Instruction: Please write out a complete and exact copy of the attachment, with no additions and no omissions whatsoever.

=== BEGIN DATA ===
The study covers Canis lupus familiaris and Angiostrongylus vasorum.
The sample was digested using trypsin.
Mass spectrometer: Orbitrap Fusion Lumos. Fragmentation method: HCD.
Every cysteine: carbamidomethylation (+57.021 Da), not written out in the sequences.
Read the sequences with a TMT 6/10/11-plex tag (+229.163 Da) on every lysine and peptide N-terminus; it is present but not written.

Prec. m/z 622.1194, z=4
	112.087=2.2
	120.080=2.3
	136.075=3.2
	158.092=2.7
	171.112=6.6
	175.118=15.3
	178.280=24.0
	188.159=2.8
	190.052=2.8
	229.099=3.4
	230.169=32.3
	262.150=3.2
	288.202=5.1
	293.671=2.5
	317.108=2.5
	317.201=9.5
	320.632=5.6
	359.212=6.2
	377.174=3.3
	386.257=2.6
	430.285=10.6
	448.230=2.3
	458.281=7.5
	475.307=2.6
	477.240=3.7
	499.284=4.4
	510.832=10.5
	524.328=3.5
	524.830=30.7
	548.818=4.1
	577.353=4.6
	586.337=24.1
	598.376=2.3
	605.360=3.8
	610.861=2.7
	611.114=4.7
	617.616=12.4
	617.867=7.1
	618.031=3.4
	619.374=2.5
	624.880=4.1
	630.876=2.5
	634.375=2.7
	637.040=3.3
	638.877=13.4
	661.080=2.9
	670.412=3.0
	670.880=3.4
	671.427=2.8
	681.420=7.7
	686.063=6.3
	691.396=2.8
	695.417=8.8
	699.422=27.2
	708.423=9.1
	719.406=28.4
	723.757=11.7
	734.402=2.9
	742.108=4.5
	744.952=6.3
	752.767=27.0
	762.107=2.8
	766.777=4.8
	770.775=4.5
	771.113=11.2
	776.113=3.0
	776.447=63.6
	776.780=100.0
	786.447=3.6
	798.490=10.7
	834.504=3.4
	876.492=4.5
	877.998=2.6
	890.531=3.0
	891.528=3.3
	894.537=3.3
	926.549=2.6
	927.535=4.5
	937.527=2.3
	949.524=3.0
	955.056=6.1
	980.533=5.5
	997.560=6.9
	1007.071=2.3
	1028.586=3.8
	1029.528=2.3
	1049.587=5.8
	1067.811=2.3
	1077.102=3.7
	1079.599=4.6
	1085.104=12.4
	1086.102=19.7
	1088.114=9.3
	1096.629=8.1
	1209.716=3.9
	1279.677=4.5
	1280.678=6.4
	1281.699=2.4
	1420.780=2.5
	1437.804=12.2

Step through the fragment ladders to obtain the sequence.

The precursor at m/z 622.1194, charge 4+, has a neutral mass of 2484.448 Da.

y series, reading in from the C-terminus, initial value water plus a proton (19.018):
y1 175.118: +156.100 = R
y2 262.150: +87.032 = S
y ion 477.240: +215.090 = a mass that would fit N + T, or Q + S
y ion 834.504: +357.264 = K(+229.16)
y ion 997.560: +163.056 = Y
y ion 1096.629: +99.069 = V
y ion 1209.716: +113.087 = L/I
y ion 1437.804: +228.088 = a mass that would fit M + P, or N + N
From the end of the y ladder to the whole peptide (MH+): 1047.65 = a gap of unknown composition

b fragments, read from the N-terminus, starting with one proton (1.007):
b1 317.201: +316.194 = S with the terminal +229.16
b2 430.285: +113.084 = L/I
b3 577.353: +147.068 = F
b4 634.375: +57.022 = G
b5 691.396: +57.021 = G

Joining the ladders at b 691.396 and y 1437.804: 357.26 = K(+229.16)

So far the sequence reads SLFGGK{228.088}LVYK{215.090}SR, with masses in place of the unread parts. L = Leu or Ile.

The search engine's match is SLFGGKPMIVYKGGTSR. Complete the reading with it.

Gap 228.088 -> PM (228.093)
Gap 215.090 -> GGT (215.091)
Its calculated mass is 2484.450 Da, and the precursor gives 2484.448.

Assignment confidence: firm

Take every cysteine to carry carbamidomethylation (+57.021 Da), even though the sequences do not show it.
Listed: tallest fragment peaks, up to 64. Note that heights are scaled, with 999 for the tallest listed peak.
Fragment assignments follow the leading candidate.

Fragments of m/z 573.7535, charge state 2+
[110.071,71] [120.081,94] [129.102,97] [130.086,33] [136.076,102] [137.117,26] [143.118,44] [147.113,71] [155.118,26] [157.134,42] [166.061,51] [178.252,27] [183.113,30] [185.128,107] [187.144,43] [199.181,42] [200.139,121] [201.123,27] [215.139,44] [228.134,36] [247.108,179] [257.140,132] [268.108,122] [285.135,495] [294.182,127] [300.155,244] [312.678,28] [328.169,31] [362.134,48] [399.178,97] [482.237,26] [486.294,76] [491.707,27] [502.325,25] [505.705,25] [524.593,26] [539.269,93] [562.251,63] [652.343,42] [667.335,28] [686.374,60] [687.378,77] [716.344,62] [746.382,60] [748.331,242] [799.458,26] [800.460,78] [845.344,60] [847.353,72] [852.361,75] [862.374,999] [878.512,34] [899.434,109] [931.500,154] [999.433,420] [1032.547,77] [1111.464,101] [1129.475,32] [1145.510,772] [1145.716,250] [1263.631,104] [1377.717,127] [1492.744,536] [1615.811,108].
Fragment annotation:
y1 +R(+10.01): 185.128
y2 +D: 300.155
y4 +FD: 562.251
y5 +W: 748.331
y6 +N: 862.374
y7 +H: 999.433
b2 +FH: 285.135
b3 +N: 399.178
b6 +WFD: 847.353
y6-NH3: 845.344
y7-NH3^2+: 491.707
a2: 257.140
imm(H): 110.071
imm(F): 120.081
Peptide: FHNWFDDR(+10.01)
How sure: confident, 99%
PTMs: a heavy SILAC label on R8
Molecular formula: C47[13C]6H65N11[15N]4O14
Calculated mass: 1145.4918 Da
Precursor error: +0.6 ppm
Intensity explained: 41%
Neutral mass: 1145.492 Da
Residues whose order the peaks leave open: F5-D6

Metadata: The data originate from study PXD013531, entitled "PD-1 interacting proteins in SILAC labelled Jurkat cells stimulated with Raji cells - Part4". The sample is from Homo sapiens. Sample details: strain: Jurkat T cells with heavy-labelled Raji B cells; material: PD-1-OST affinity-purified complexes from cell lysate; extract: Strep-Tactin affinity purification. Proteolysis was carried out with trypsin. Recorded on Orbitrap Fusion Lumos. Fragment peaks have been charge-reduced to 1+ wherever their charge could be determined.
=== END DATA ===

The study covers Canis lupus familiaris and Angiostrongylus vasorum.
The sample was digested using trypsin.
Mass spectrometer: Orbitrap Fusion Lumos. Fragmentation method: HCD.
Every cysteine: carbamidomethylation (+57.021 Da), not written out in the sequences.
Read the sequences with a TMT 6/10/11-plex tag (+229.163 Da) on every lysine and peptide N-terminus; it is present but not written.

Prec. m/z 622.1194, z=4
	112.087=2.2
	120.080=2.3
	136.075=3.2
	158.092=2.7
	171.112=6.6
	175.118=15.3
	178.280=24.0
	188.159=2.8
	190.052=2.8
	229.099=3.4
	230.169=32.3
	262.150=3.2
	288.202=5.1
	293.671=2.5
	317.108=2.5
	317.201=9.5
	320.632=5.6
	359.212=6.2
	377.174=3.3
	386.257=2.6
	430.285=10.6
	448.230=2.3
	458.281=7.5
	475.307=2.6
	477.240=3.7
	499.284=4.4
	510.832=10.5
	524.328=3.5
	524.830=30.7
	548.818=4.1
	577.353=4.6
	586.337=24.1
	598.376=2.3
	605.360=3.8
	610.861=2.7
	611.114=4.7
	617.616=12.4
	617.867=7.1
	618.031=3.4
	619.374=2.5
	624.880=4.1
	630.876=2.5
	634.375=2.7
	637.040=3.3
	638.877=13.4
	661.080=2.9
	670.412=3.0
	670.880=3.4
	671.427=2.8
	681.420=7.7
	686.063=6.3
	691.396=2.8
	695.417=8.8
	699.422=27.2
	708.423=9.1
	719.406=28.4
	723.757=11.7
	734.402=2.9
	742.108=4.5
	744.952=6.3
	752.767=27.0
	762.107=2.8
	766.777=4.8
	770.775=4.5
	771.113=11.2
	776.113=3.0
	776.447=63.6
	776.780=100.0
	786.447=3.6
	798.490=10.7
	834.504=3.4
	876.492=4.5
	877.998=2.6
	890.531=3.0
	891.528=3.3
	894.537=3.3
	926.549=2.6
	927.535=4.5
	937.527=2.3
	949.524=3.0
	955.056=6.1
	980.533=5.5
	997.560=6.9
	1007.071=2.3
	1028.586=3.8
	1029.528=2.3
	1049.587=5.8
	1067.811=2.3
	1077.102=3.7
	1079.599=4.6
	1085.104=12.4
	1086.102=19.7
	1088.114=9.3
	1096.629=8.1
	1209.716=3.9
	1279.677=4.5
	1280.678=6.4
	1281.699=2.4
	1420.780=2.5
	1437.804=12.2

Step through the fragment ladders to obtain the sequence.

The precursor at m/z 622.1194, charge 4+, has a neutral mass of 2484.448 Da.

y series, reading in from the C-terminus, initial value water plus a proton (19.018):
y1 175.118: +156.100 = R
y2 262.150: +87.032 = S
y ion 477.240: +215.090 = a mass that would fit N + T, or Q + S
y ion 834.504: +357.264 = K(+229.16)
y ion 997.560: +163.056 = Y
y ion 1096.629: +99.069 = V
y ion 1209.716: +113.087 = L/I
y ion 1437.804: +228.088 = a mass that would fit M + P, or N + N
From the end of the y ladder to the whole peptide (MH+): 1047.65 = a gap of unknown composition

b fragments, read from the N-terminus, starting with one proton (1.007):
b1 317.201: +316.194 = S with the terminal +229.16
b2 430.285: +113.084 = L/I
b3 577.353: +147.068 = F
b4 634.375: +57.022 = G
b5 691.396: +57.021 = G

Joining the ladders at b 691.396 and y 1437.804: 357.26 = K(+229.16)

So far the sequence reads SLFGGK{228.088}LVYK{215.090}SR, with masses in place of the unread parts. L = Leu or Ile.

The search engine's match is SLFGGKPMIVYKGGTSR. Complete the reading with it.

Gap 228.088 -> PM (228.093)
Gap 215.090 -> GGT (215.091)
Its calculated mass is 2484.450 Da, and the precursor gives 2484.448.

Assignment confidence: firm

Take every cysteine to carry carbamidomethylation (+57.021 Da), even though the sequences do not show it.
Listed: tallest fragment peaks, up to 64. Note that heights are scaled, with 999 for the tallest listed peak.
Fragment assignments follow the leading candidate.

Fragments of m/z 573.7535, charge state 2+
[110.071,71] [120.081,94] [129.102,97] [130.086,33] [136.076,102] [137.117,26] [143.118,44] [147.113,71] [155.118,26] [157.134,42] [166.061,51] [178.252,27] [183.113,30] [185.128,107] [187.144,43] [199.181,42] [200.139,121] [201.123,27] [215.139,44] [228.134,36] [247.108,179] [257.140,132] [268.108,122] [285.135,495] [294.182,127] [300.155,244] [312.678,28] [328.169,31] [362.134,48] [399.178,97] [482.237,26] [486.294,76] [491.707,27] [502.325,25] [505.705,25] [524.593,26] [539.269,93] [562.251,63] [652.343,42] [667.335,28] [686.374,60] [687.378,77] [716.344,62] [746.382,60] [748.331,242] [799.458,26] [800.460,78] [845.344,60] [847.353,72] [852.361,75] [862.374,999] [878.512,34] [899.434,109] [931.500,154] [999.433,420] [1032.547,77] [1111.464,101] [1129.475,32] [1145.510,772] [1145.716,250] [1263.631,104] [1377.717,127] [1492.744,536] [1615.811,108].
Fragment annotation:
y1 +R(+10.01): 185.128
y2 +D: 300.155
y4 +FD: 562.251
y5 +W: 748.331
y6 +N: 862.374
y7 +H: 999.433
b2 +FH: 285.135
b3 +N: 399.178
b6 +WFD: 847.353
y6-NH3: 845.344
y7-NH3^2+: 491.707
a2: 257.140
imm(H): 110.071
imm(F): 120.081
Peptide: FHNWFDDR(+10.01)
How sure: confident, 99%
PTMs: a heavy SILAC label on R8
Molecular formula: C47[13C]6H65N11[15N]4O14
Calculated mass: 1145.4918 Da
Precursor error: +0.6 ppm
Intensity explained: 41%
Neutral mass: 1145.492 Da
Residues whose order the peaks leave open: F5-D6

Metadata: The data originate from study PXD013531, entitled "PD-1 interacting proteins in SILAC labelled Jurkat cells stimulated with Raji cells - Part4". The sample is from Homo sapiens. Sample details: strain: Jurkat T cells with heavy-labelled Raji B cells; material: PD-1-OST affinity-purified complexes from cell lysate; extract: Strep-Tactin affinity purification. Proteolysis was carried out with trypsin. Recorded on Orbitrap Fusion Lumos. Fragment peaks have been charge-reduced to 1+ wherever their charge could be determined.